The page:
Close this search box.

Three of the Most Famous Gambling Themed Artworks in History

Picture 1
Source: Unsplash


Across time, gambling has always been a subject for painters, sculptors, and other forms of visual artists. The highs and lows, chance and risk involved have provided the perfect setting for a study full of emotion. Yet some pieces have become classics, embedding themselves in art history while doing so. Below, we give the three most important gambling artworks in history.

Dogs Playing Poker

Art related to gambling pursuits is undergoing a renaissance of sorts. The boom in iGaming has seen huge levels of creativity pour into the design aspects of online casinos and the myriad games they offer. On its casino offers page, as well as great introductory offers, Betfair UK has a selection of recommended games that change regularly. Each has artwork themed to the particular title, from Ancient Egyptian-themed slots to futuristics bingo titles, creating something for everyone. Yet few gambling-themed artworks have caught the imagination as much or had the lasting appeal of the collection of Dog’s Playing Poker.

Painted by Cassius Marcellus Coolidge, these paintings were part of a series of eighteen paintings, one of which was an advertisement. All featured various domesticated dogs performing quite human tasks. Their audience was so huge similar paintings followed, in which the dogs played other games such as pool.

Part of their popularity in popular culture has been that they embody the essence of kitsch. These are artistic or decorative items often so garish that they develop popularity for their brashness but are derided as being in bad taste by others. In 2015 the original pictures of Poker Game sold at auction for $658,000.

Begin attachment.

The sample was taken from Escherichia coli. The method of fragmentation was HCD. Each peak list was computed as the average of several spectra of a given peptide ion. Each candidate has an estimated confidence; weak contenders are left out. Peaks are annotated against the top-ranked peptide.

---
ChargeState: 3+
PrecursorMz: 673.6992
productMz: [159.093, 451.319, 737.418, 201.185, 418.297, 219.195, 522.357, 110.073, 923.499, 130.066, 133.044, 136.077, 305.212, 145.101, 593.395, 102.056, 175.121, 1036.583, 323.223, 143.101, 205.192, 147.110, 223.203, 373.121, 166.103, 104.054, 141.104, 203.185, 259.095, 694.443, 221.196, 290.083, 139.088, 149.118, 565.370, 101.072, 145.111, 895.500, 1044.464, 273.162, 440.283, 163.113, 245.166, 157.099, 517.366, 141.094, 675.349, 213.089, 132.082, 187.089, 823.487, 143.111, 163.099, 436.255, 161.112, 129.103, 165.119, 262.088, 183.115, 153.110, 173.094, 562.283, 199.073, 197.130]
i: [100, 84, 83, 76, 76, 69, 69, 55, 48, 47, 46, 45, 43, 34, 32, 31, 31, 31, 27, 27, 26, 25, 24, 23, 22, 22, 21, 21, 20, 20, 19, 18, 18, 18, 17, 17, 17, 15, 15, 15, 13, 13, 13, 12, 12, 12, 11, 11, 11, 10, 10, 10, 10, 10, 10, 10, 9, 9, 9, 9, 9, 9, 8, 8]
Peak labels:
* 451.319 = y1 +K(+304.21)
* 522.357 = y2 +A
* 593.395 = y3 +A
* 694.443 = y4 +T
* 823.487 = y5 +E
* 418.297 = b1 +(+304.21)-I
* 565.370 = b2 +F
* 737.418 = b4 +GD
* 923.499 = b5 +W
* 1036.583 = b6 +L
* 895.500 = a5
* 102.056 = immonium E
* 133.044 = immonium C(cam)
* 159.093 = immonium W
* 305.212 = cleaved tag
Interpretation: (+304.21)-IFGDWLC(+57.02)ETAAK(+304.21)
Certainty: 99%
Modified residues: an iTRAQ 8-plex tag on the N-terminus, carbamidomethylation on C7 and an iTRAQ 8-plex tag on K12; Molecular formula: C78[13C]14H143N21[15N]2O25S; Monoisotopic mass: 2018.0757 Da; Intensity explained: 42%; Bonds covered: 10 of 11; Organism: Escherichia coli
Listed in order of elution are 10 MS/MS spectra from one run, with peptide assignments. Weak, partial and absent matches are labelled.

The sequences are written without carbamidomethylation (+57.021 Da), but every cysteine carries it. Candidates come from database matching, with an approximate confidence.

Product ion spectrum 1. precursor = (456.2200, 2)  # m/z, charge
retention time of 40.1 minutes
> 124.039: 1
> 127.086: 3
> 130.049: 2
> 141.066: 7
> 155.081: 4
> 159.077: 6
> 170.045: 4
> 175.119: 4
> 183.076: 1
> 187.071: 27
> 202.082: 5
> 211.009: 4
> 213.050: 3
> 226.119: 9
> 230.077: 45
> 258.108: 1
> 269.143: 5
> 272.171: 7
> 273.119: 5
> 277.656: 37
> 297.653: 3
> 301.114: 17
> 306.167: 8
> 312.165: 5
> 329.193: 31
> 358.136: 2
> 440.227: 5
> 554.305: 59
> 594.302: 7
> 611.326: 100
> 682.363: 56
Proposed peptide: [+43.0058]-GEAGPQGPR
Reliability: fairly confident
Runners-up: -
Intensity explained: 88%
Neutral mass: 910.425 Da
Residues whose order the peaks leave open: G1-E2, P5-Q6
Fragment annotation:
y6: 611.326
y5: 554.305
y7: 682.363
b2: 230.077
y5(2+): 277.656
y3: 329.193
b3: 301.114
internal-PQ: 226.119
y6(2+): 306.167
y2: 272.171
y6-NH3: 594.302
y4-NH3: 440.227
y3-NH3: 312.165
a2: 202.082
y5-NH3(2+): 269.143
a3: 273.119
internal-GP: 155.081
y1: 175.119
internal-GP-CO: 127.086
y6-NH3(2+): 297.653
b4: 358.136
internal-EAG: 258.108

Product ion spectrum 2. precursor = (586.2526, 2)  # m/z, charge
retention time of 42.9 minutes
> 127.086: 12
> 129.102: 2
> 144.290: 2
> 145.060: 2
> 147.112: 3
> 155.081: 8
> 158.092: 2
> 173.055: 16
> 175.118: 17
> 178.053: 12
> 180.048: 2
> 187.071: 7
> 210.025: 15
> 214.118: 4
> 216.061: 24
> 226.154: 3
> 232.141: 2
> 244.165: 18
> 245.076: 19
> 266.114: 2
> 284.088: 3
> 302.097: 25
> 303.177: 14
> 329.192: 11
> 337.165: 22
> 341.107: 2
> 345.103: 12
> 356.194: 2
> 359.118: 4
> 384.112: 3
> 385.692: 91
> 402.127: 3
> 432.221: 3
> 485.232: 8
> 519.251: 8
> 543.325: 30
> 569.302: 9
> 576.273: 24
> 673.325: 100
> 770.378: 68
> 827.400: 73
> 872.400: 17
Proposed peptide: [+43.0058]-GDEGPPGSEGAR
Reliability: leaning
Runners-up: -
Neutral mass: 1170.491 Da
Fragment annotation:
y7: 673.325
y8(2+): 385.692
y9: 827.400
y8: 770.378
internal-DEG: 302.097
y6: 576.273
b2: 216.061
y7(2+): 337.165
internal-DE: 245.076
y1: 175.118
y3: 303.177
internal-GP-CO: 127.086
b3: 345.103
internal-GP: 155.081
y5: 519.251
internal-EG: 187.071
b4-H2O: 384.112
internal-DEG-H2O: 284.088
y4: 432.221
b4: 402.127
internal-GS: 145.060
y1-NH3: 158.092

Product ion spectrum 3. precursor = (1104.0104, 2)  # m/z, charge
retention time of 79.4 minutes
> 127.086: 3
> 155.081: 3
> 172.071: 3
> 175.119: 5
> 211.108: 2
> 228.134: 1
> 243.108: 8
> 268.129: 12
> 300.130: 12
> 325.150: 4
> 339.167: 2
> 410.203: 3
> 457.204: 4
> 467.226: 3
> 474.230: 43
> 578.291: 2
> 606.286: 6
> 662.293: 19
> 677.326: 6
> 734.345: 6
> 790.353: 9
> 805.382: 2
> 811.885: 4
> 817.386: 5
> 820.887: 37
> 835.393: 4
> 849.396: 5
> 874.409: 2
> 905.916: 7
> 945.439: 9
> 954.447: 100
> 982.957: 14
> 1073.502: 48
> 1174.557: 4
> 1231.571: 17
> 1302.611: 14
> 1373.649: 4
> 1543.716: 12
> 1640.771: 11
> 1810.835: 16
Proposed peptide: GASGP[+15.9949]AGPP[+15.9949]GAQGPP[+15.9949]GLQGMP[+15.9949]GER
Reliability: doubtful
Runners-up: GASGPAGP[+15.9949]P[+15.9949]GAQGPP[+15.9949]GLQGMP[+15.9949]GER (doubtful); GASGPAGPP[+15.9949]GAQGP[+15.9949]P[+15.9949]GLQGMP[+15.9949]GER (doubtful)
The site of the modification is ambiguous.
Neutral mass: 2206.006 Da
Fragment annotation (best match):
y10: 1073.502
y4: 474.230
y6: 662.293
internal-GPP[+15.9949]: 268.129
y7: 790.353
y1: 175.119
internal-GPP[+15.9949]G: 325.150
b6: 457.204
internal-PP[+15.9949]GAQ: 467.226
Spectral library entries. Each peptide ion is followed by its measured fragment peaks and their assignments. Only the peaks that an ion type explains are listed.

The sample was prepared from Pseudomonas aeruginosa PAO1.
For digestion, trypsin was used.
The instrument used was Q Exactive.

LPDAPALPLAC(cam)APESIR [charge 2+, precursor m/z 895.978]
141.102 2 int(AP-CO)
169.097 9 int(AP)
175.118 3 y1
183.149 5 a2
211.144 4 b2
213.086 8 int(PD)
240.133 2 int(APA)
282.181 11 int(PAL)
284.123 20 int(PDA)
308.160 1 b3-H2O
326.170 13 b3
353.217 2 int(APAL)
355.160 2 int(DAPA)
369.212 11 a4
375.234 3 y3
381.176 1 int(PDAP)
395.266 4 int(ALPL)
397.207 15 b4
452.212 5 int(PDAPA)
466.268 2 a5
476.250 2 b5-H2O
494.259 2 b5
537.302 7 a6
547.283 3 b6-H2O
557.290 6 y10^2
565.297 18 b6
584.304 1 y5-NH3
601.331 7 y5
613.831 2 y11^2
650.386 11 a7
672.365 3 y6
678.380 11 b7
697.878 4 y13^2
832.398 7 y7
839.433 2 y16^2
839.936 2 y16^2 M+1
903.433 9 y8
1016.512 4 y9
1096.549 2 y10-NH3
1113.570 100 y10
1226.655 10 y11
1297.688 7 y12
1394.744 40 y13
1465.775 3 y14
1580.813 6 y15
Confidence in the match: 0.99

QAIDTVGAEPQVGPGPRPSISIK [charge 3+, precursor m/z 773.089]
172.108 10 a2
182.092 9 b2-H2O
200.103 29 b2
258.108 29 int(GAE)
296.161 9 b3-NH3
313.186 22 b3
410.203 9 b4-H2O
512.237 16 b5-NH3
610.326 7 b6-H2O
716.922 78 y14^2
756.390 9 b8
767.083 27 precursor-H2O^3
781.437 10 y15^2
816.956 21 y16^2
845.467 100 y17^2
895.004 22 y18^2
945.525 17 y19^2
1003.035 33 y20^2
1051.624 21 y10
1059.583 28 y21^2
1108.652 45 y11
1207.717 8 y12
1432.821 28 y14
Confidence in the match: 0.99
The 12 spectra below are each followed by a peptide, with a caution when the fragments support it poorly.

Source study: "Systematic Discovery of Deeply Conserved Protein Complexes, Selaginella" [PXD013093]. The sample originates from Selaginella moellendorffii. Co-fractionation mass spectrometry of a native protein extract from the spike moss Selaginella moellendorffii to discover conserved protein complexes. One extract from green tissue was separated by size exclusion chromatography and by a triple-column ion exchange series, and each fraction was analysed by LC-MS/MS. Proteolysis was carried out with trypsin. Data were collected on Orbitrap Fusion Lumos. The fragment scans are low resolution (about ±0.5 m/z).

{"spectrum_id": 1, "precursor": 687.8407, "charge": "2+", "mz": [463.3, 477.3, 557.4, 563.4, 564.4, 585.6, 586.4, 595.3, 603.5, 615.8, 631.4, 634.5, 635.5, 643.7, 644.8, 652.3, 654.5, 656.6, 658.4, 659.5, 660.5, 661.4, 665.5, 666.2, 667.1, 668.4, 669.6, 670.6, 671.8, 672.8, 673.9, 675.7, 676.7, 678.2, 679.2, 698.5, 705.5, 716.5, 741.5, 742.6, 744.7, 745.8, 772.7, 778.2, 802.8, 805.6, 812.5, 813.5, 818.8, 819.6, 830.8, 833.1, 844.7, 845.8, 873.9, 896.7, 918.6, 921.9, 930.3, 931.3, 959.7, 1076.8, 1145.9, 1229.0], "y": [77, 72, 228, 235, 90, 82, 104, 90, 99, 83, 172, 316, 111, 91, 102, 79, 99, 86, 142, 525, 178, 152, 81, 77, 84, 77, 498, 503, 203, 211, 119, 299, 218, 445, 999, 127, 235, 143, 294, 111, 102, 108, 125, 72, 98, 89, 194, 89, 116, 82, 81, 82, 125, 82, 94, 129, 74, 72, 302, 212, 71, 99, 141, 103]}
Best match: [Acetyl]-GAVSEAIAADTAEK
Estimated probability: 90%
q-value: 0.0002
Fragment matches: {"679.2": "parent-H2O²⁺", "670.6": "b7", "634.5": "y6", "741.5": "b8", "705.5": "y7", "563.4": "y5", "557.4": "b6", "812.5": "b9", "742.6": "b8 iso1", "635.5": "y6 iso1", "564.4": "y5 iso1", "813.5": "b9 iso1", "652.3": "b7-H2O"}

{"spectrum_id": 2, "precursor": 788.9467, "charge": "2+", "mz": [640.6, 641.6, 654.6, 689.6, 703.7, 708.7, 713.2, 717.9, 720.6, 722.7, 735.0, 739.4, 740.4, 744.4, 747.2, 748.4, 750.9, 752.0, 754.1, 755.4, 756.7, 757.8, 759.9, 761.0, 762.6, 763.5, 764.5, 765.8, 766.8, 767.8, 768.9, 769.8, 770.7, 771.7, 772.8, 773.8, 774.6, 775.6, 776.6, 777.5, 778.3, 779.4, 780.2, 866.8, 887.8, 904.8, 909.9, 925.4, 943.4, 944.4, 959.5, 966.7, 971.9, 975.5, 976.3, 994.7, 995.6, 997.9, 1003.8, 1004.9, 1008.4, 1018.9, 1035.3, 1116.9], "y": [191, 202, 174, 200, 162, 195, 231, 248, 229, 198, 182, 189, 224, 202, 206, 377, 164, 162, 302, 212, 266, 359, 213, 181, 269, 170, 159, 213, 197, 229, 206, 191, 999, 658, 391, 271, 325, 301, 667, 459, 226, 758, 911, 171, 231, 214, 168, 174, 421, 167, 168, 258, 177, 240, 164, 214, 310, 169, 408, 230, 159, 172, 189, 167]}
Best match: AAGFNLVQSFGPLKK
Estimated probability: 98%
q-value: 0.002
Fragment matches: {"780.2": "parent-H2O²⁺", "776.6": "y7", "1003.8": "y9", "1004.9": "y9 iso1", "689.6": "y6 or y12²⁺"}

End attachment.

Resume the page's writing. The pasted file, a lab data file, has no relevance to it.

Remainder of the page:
The Cardsharps

Picture 2
Source: Unsplash


Michelangelo Merisi da Caravaggio’s painting of a gambling game between three players takes us back to the very early days of card games. It depicts a game with two players and one spectator, who is giving information about the cards to the cheating player left in the game. This player also has cards hidden under his belt. Despite being a subject that should be quite static and sullen, it is full of energy, dynamism, and emotion. It makes it a classic example of Baroque period art.

Different versions of this painting exist throughout the artist’s career. However, it is the one in the Kimbell Art Museum that is believed to be the original and superior. It marked a shift for the artist himself, as it was one of the first major pieces he created as he forged a career as an independent artist.

The Card Players

Paul Cezanne’s series of studies on card players was a breath of fresh air. Before this, gambling in art had been associated with bawdiness and usually tied to drinking culture. Yet Cezanne’s paintings finally brought home the truth about what these games meant to people. Often serious-faced, he depicted working people, farmers, and labourers engaged in serious games of chance after their day’s work. Very few of them even have references to money in them.

There were five paintings in total, though the final three are so similar they often get grouped as one picture. In 2011 one of these sold for $250 million which was the highest price ever paid for an artwork at that time.

Related Posts